Our childhood experiences shape our behavior, and children devoid of a sense of belonging and self-worth often exhibit misbehaviors. In a previous post, we discussed the behavior of “overly seeking attention”.

Today, we’ll delve into another behavior pattern mentioned in the book ‘Positive Discipline’: the pursuit of power. This could manifest as a child refusing to follow instructions.

Laying the Groundwork for Healthy Parent-Child Relationships

Theoretically, if the groundwork is laid properly during the early years, power struggles should not occur in a household. In a healthy parent-child relationship, children understand the intent behind a parent’s words, a smile, or a gesture. They willingly interact with their parents and carry out the proposed activities joyfully.

Why is this so? Within the family, parents are the guardians and their decisions are to be followed, a rule generally accepted without question. Can children’s opinions be respected? Absolutely! Parents’ decisions are made with respect for their children’s views. Parents may discuss with their child and seek their opinion, but ultimately, the final decision rests with the parents.

Once a decision is made by the parents, a child does not challenge it easily. The child trusts the parents, knowing that they act in the child’s best interest. This bond, established before the age of three, minimizes power struggles later on.

Addressing Power Struggles in the Family

If a child continues their inappropriate behavior despite being told to stop, and responds defiantly or passively resists, this is likely to escalate into a power struggle between the parent and the child.

What can be done in such situations? The first and most effective response when a power-seeking child engages in a power struggle is to step back and not engage in the struggle. Engaging in a power struggle signifies a loss of authority and suggests a lack of definitive leadership in the household. Hence, it’s better to retreat, calm down, and address the issue when emotions have cooled. Once both you and the child are calm, you can collaboratively seek solutions to the problem.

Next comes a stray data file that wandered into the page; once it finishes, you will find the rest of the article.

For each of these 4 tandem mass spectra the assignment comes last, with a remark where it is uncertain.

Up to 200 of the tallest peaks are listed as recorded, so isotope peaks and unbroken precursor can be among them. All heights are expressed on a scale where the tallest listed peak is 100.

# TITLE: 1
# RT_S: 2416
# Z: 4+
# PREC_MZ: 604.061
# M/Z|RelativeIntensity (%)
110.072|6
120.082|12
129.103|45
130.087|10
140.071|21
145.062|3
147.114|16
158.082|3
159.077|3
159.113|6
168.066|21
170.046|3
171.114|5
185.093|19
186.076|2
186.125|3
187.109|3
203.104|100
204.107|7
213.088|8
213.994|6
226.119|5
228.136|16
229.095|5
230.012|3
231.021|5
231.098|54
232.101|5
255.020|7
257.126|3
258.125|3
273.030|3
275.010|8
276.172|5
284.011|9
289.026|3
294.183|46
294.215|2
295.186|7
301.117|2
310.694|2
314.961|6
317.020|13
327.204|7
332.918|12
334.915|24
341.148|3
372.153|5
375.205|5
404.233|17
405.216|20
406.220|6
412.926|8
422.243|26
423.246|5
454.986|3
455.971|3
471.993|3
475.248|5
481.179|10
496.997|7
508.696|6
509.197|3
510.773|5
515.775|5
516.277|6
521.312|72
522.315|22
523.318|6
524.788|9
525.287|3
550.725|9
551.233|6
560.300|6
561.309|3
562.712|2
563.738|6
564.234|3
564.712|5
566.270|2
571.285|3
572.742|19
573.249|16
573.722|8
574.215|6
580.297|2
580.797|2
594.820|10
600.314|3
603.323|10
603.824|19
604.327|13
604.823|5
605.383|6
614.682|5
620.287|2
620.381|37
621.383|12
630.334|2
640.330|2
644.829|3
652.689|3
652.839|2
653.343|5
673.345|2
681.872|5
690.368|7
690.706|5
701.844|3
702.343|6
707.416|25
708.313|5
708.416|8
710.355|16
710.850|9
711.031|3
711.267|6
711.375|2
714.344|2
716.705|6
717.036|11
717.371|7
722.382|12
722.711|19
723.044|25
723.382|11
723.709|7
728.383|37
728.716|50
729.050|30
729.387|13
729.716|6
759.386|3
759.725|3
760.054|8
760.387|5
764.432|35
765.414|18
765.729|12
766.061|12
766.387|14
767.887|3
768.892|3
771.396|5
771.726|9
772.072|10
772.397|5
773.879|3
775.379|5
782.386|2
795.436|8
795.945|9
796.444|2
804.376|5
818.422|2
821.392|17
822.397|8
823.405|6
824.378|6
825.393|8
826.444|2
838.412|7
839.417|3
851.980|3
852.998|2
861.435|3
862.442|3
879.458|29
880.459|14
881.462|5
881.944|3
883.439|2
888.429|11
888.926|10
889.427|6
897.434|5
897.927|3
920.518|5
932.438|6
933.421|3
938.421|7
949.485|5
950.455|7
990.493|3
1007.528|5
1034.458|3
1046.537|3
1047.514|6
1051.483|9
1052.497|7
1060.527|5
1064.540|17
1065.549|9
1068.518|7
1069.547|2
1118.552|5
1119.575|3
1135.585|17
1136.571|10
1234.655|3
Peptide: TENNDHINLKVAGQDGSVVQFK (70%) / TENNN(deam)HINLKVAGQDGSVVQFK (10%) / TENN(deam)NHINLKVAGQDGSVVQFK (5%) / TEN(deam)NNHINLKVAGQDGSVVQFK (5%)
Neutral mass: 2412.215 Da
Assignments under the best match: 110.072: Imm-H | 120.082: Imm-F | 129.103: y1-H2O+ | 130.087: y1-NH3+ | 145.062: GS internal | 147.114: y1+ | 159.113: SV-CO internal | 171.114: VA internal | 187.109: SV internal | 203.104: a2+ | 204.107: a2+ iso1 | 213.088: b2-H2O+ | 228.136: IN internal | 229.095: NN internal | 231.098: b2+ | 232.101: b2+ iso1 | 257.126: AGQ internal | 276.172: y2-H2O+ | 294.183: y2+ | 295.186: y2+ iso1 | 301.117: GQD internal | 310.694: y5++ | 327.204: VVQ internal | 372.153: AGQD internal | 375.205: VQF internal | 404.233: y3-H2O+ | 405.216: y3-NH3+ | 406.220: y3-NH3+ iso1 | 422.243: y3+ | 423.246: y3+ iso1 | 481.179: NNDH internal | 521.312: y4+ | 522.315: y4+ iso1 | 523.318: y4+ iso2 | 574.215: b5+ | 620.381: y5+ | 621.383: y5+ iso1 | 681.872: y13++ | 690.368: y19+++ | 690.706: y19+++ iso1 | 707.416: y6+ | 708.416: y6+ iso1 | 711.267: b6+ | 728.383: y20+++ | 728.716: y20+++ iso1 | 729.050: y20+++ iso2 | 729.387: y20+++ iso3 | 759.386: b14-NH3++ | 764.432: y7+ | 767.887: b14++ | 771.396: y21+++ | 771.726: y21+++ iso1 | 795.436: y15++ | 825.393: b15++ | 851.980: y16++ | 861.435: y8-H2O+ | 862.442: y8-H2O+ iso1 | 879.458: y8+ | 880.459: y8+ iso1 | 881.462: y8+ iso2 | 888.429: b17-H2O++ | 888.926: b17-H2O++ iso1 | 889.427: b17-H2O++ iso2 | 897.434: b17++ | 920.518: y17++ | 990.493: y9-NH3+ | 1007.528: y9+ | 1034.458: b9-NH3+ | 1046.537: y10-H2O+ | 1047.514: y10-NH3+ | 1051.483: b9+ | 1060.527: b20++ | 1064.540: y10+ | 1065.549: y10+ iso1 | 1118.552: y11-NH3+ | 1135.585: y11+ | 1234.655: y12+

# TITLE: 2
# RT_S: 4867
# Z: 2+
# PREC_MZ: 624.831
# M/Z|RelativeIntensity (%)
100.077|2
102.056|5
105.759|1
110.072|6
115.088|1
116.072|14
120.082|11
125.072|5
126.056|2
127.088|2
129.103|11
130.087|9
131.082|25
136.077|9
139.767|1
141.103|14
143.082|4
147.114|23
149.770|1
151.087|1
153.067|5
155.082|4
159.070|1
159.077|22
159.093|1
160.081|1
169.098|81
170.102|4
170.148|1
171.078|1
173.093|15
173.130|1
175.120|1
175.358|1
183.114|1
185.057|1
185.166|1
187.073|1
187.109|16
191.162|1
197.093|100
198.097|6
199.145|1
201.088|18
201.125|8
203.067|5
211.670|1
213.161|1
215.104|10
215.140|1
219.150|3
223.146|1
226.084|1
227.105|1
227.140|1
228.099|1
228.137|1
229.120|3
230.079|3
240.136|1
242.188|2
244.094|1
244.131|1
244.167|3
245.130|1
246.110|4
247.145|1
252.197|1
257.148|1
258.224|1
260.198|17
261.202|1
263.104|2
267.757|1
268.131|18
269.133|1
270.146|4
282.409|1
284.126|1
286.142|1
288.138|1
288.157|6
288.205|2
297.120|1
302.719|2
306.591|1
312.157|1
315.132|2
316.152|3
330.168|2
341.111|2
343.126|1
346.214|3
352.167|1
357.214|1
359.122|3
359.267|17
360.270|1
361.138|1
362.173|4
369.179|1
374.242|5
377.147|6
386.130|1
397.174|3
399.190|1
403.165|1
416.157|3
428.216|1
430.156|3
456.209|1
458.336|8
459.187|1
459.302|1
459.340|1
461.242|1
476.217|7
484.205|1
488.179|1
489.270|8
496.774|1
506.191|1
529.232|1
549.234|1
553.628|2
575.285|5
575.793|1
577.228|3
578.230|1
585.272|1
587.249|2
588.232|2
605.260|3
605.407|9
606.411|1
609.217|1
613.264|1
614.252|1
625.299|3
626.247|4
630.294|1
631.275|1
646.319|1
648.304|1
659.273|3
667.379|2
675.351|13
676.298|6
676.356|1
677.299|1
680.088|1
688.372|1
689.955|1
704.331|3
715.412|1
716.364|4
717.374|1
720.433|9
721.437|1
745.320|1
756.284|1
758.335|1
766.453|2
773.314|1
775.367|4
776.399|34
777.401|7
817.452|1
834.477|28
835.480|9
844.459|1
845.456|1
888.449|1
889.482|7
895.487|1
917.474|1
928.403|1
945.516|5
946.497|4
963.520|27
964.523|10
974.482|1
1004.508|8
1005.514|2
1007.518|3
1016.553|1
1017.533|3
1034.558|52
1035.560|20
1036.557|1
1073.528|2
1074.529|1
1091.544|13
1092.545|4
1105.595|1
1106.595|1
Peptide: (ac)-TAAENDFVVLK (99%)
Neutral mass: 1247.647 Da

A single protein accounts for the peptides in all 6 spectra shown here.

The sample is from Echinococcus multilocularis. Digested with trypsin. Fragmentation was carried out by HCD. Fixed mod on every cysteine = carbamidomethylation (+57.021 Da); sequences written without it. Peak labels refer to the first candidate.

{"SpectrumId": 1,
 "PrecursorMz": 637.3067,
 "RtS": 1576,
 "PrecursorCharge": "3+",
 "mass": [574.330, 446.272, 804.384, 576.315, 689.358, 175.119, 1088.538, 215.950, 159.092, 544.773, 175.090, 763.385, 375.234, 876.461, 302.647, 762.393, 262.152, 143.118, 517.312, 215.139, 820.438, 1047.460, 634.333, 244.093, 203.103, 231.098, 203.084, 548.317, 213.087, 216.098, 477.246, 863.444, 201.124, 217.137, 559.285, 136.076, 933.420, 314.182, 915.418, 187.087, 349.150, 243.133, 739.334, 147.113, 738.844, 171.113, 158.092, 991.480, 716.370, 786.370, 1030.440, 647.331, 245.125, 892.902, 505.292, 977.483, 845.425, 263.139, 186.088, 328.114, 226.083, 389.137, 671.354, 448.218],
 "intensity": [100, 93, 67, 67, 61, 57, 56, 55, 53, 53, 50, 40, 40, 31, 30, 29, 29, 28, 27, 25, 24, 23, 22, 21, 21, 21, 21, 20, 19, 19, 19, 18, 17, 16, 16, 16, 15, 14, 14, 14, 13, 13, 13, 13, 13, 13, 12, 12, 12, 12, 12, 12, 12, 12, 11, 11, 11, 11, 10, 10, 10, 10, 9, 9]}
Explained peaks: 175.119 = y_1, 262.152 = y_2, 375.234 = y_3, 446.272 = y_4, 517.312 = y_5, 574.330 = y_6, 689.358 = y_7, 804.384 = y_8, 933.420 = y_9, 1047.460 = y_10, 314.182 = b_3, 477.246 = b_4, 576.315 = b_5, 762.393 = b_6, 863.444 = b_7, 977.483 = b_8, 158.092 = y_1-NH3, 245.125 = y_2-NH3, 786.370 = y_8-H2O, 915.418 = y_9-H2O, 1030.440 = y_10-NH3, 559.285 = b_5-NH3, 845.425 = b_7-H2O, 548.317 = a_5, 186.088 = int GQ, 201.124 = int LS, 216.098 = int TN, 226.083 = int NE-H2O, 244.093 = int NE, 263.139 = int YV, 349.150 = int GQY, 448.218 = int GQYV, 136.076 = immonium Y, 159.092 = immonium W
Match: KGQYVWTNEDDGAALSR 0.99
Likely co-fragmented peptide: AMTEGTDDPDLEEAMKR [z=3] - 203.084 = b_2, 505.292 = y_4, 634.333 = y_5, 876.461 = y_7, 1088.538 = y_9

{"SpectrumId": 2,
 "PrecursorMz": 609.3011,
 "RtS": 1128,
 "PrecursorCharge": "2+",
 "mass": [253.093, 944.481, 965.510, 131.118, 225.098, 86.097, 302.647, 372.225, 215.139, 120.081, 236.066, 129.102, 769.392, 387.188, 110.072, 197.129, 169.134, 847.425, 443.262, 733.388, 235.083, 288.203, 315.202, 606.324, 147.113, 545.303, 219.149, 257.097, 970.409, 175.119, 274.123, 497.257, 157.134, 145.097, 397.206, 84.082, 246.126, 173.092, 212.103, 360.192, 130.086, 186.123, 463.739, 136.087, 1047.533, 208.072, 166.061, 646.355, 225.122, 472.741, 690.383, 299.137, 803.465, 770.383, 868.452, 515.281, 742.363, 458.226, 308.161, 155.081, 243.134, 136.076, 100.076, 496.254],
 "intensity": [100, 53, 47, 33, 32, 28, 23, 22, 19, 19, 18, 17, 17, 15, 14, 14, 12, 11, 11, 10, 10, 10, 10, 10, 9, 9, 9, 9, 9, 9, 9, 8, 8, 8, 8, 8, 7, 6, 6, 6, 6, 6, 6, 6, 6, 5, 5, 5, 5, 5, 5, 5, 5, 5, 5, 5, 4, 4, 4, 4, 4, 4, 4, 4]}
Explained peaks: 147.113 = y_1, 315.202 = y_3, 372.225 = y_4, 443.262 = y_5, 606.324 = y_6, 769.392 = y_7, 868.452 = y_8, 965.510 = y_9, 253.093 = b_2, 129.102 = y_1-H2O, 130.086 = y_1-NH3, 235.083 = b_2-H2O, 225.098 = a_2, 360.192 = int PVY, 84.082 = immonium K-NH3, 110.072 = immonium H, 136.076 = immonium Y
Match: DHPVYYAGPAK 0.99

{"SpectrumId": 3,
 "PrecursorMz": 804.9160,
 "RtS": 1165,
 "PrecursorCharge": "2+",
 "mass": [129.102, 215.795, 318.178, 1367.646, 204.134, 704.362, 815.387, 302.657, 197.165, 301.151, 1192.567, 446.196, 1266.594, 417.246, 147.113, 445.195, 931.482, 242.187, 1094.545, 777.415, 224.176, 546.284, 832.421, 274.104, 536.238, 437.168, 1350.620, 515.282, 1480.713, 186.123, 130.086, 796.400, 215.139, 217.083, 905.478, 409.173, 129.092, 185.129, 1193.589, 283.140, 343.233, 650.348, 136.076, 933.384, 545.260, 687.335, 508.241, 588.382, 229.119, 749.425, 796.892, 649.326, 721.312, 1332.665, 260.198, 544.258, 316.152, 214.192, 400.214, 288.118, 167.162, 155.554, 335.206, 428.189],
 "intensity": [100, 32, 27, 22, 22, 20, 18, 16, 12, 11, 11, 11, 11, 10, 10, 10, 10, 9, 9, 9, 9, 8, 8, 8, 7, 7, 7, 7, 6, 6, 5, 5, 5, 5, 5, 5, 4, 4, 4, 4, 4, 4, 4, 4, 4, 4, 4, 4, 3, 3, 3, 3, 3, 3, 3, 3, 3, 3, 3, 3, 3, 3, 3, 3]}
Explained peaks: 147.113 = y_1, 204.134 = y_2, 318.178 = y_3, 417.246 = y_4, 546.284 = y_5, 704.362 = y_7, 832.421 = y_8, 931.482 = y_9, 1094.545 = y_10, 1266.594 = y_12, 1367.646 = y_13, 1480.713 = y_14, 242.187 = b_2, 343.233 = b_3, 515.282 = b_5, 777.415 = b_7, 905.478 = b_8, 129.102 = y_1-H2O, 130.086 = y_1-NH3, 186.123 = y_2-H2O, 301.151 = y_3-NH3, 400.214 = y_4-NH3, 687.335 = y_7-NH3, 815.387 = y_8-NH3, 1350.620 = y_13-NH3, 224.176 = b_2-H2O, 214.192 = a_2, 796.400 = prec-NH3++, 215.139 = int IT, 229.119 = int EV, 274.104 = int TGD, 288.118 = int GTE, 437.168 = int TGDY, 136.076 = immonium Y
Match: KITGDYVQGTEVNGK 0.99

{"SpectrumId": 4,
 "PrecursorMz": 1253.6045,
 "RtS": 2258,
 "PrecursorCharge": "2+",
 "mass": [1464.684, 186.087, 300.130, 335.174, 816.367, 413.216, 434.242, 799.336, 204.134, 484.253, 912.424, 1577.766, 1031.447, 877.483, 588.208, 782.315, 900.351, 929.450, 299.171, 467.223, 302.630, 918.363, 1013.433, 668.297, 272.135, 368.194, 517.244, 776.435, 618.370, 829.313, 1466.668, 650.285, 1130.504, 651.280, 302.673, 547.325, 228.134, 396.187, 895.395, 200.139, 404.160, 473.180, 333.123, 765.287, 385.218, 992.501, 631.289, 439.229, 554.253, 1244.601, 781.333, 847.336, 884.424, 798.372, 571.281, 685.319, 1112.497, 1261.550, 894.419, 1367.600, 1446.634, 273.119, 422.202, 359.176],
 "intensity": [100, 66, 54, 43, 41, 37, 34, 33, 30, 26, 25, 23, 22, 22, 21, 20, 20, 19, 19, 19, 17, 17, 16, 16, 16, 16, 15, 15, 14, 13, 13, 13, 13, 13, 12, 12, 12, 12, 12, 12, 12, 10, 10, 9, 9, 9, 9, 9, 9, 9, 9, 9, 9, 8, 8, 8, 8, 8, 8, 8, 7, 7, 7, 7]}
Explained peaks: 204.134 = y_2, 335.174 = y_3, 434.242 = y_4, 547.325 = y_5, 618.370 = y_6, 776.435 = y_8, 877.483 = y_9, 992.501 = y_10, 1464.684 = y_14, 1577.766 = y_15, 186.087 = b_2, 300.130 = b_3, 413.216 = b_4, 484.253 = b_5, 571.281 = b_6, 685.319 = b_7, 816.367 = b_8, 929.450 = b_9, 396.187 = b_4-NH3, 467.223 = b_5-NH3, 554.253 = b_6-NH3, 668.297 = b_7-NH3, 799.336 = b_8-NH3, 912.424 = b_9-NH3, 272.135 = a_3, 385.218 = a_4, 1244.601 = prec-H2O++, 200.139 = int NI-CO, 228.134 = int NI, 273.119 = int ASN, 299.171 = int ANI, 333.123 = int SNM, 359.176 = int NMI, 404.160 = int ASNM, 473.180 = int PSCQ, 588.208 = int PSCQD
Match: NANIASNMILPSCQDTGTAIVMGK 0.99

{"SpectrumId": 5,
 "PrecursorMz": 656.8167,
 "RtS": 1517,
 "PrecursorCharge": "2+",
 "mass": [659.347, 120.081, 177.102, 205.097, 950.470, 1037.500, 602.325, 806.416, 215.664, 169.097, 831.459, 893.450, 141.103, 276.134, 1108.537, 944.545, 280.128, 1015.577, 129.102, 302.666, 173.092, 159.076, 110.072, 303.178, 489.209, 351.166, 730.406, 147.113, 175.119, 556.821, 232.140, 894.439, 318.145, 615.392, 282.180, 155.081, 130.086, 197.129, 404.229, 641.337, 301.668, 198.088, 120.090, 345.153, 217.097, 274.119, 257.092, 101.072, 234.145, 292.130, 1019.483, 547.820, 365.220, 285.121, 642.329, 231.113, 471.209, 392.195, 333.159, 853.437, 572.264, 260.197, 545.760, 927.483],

Natural Consequences

Remember, it is important to establish your own actions, rather than dictating the child’s behavior. For example, if you have a rule that the child must clean up the kitchen and they refuse, you can explain that you will not cook dinner and everyone will have to eat leftovers. This is not a punishment, but a natural consequence.

In ‘Positive Discipline’, it’s crucial to distinguish between logical consequences and natural consequences. Jane Nelsen, the author, once regretted introducing the concept of logical consequences, which she initially thought were acceptable. Logical consequences are agreements like “if you do this, then I will do that”. However, many parents have gradually twisted this into a form of punishment. For example, if the child performs poorly on a test, the family vacation is canceled. This seems like a logical consequence but is essentially a punishment that can damage the unconditional love in the parent-child relationship. It can make the child feel that the relationship is not about love, but about demands and exchanges.

Exchanging correct behavior for rewards is a terrible practice. Instead, Nelsen advocates for natural consequences. For example, if you don’t cook, there is no meal. Or if you remind your child multiple times to pack their lunch and they forget, they will have to deal with being hungry at lunch or find a solution, like asking for some food from friends. This is a natural consequence.

Mindful Parenting and Positive Discipline

It’s important for children to understand that parents have their principles and boundaries, and that they may be invited to join the creative process of finding solutions to problems. As the book ‘The 3rd Alternative’ suggests, children can be encouraged to list their boundaries and then everyone can brainstorm together. It’s also important to constantly express love and care to children, which we’ve previously discussed in detail.

Children who seek power often feel unloved and believe their parents’ love for them is lacking. They may perceive their relationship with their parents as a struggle or a relationship based on pleasing their parents. This perception fuels their continuous power struggles.

Remember, discipline isn’t about punishment, but about teaching and guiding. It’s about helping children understand the consequences of their actions and the importance of respect and responsibility. This approach doesn’t just manage behavior – it nurtures the child’s character and helps them grow into competent, capable adults. This is what ‘Positive Discipline’ and mindful parenting is all about.